The number of divorces in England and Wales rose by 4.9 per cent in 2010 and an analysis by the Office of National Statistics (ONS) suggests the increase may be linked to tough economic times.
The statistics show that divorce rates continued to fall in 2008 and 2009, but spiked in 2010. The ONS report makes a credible argument that recession creates greater risk of divorce, but couples often hold off until a recovery raises the value of their assets before taking the plunge.
This idea is backed up by a similar trend during the previous recession in 1990-92, when divorce rates rose more drastically in 1993, rather than during the actual recession.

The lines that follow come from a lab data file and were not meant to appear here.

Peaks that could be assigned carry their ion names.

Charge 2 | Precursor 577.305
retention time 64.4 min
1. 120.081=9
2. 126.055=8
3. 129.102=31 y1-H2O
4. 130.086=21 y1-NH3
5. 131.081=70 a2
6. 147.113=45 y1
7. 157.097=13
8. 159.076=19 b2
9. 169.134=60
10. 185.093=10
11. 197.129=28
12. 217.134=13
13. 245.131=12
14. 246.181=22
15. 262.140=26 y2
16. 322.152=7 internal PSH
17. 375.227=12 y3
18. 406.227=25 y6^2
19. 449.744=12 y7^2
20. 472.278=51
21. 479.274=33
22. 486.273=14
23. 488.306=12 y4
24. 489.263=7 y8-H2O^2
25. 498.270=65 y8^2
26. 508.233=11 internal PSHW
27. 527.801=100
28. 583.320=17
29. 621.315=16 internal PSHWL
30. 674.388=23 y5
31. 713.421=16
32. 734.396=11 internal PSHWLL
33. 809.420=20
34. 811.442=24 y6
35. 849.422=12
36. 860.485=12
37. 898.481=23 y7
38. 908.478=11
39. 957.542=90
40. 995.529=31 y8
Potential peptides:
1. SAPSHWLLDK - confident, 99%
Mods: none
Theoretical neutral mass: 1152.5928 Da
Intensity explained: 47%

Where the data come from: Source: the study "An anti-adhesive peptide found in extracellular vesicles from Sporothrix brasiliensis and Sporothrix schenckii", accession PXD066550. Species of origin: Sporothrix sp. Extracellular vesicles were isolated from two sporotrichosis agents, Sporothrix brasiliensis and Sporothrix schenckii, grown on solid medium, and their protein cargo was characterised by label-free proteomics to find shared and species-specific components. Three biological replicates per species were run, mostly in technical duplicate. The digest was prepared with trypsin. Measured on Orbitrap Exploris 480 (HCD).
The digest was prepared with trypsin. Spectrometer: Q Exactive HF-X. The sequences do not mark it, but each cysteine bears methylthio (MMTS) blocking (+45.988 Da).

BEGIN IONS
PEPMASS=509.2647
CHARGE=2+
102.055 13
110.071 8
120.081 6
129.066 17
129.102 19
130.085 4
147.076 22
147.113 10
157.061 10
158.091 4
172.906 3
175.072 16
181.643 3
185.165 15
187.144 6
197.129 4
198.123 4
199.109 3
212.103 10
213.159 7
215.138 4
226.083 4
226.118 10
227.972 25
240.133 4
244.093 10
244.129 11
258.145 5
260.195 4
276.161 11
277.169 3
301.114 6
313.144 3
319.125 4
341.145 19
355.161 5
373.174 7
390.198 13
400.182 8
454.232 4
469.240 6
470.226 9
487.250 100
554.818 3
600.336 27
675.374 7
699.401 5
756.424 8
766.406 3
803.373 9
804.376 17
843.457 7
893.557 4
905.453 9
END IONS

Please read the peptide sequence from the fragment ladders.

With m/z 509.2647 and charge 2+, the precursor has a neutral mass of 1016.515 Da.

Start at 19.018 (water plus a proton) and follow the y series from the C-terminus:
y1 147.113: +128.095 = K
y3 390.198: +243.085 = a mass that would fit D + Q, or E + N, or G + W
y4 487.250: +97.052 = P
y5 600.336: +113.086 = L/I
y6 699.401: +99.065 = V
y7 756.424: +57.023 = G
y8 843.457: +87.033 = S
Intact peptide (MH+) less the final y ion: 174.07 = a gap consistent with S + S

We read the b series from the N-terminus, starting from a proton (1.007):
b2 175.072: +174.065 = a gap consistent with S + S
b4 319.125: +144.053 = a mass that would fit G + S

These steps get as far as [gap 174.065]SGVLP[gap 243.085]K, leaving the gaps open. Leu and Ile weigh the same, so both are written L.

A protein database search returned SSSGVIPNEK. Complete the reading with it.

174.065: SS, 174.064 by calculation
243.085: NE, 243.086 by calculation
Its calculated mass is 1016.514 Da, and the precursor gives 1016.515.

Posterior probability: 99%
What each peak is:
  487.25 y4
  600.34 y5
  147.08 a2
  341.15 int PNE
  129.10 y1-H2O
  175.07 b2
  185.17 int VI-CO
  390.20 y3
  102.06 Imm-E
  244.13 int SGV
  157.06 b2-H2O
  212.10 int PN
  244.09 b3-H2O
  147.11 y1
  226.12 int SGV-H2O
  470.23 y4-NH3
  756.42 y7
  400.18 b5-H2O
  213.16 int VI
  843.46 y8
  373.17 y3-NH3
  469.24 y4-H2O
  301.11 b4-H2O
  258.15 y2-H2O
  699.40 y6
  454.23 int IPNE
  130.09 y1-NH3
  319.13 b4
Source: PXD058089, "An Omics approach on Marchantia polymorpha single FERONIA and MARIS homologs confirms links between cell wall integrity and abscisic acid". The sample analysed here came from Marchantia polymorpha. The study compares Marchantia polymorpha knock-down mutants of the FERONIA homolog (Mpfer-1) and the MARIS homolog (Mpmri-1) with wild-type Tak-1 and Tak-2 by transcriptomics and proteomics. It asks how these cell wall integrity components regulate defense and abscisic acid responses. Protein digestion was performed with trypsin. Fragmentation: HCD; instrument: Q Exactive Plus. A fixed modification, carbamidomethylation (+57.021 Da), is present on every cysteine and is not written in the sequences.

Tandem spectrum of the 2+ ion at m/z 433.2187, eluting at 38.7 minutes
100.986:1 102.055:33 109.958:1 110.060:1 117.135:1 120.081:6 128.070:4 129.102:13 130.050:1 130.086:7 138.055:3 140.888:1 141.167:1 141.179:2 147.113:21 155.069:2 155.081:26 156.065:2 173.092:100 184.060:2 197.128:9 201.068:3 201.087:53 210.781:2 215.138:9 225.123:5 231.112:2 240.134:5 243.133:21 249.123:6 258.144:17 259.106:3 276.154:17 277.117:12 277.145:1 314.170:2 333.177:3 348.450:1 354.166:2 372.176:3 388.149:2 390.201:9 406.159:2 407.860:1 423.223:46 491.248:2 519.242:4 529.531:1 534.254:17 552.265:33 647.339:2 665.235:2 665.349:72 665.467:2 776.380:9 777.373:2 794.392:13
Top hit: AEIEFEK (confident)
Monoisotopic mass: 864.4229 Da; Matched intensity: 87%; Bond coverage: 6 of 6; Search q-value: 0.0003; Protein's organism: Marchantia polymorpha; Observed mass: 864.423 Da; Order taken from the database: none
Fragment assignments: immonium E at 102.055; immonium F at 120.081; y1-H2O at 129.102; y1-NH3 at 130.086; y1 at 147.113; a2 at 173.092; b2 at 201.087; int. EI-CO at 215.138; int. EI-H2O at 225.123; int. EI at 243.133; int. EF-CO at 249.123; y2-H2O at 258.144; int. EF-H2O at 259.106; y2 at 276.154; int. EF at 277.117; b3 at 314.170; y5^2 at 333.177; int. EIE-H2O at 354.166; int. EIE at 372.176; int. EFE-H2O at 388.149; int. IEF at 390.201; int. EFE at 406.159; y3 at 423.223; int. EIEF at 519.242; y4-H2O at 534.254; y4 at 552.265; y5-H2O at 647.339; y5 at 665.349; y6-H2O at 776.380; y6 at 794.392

Seven out of 10 break-ups in 2010 involved first marriage couples, with the remainder having had at least one partner who had been previously divorced or widowed.
The statistics show that 119,589 couples got divorced in 2010, compared to 113,949 in 2009. The last time the divorce rate increased was in 2003, which saw 153,065 break-ups, up from 147,735 in 2002.
The number of divorces in 2010 was highest among men and women aged 40 to 44 and half of couples who were divorced in 2010 had at least one child under 16 living at home.
Some 65 per cent of decrees were granted to the wife. Unreasonable behaviour by the husband was cited in 55 per cent of cases brought by the wife, while this was given as the cause of divorce in 35 per cent of claims by the husband.
Dissolutions of civil partnership also increased in 2010, but the ONS report points out that this is consistent with the increasing number of people entering civil partnerships, which are relatively new.